No Sunday has been without at least two people present, aside from our community.
    That may sound rather sparse and even pathetic.
    But we do this for the glory of God and the salvation of souls. We sing the Mass even if it’s only our small monastic community. I’m not bragging here; I just want to say that God is glorified even if a small number are gathered in His Name.
    I pray that our example and the opportunity we provide here will bring more souls.
    But, even if it does not; we will continue to make this present…we sing and pray and offer our intentions for the salvation of souls.
    Those who care to participate are more than welcome.

  39. Alice says:

    Not all traditional parishes are unwelcoming: When I visited St. John Cantius one of the priests (I believe it was Father Phillips himself), noticing that we were visitors and that we had traveled a ways welcomed us and directed us to the restrooms. Sadly, I’m not sure this is the norm. A while back, my family traveled to the closest non-SSPX EF Mass, which is about an hour away and which I attended regularly some years ago. (When we were going there my mother ALWAYS welcomed new comers, which made my teenage self very self-conscious.) When I went into the ladies’ room to change my baby, I found the following sign: Do not throw diapers in this trash or in the kitchen trash or in the dumpster. Take them home with you. (No, there was no mention of requiring a woman to take used feminine products home.) Do you really think I’m going to invite any of my friends with “Humanae vitae” families to THAT church for their first experience of the EF?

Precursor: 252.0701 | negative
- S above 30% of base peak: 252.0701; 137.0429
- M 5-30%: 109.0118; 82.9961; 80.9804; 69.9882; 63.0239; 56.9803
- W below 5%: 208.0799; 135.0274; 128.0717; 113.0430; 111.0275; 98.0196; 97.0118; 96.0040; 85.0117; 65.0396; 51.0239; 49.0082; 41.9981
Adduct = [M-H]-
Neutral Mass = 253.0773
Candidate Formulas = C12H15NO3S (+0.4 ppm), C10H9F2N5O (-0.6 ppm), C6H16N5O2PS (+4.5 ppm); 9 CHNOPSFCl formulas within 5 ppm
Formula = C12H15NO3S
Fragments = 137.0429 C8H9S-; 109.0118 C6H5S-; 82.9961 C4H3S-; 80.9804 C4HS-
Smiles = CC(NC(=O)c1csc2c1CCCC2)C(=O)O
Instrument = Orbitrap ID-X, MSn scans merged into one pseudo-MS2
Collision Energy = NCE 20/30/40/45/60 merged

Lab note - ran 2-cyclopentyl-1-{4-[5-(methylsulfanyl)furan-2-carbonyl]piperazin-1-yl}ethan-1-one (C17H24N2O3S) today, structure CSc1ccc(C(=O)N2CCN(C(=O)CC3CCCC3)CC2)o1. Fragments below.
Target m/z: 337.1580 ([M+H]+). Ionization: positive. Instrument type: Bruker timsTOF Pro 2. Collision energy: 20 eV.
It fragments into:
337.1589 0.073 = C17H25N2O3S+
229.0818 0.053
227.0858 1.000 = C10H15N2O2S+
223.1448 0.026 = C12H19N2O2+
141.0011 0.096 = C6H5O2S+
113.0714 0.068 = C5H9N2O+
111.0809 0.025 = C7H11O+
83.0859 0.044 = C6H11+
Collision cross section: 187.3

40. Alice: St. John Cantius Parish is a wonderful example of authentic Catholic life. Fr. Phillips is an absolute gem; he is a true pastor of souls and great founder/superior of the newly founded Canon Regulars of Saint John Cantius. I’m glad you experienced this; may the example of this parish and religious community be fruitful everywhere.

  41. my kidz mom says:

    I’m also a member of the St. John Cantius/Father Phillips Fan Club! We had the same warm welcome from him that Alice described. Their liturgy is a taste of heaven. Feast your eyes on their celebrations of Holy Week:

  42. my kidz mom says:

    BTW we invited my niece, who is attending college in Chicago, to Mass at St. John Cantius. When her dad came to visit over break, she then took him. And later she even invited her college friends to attend Easter Mass there! Brick by brick!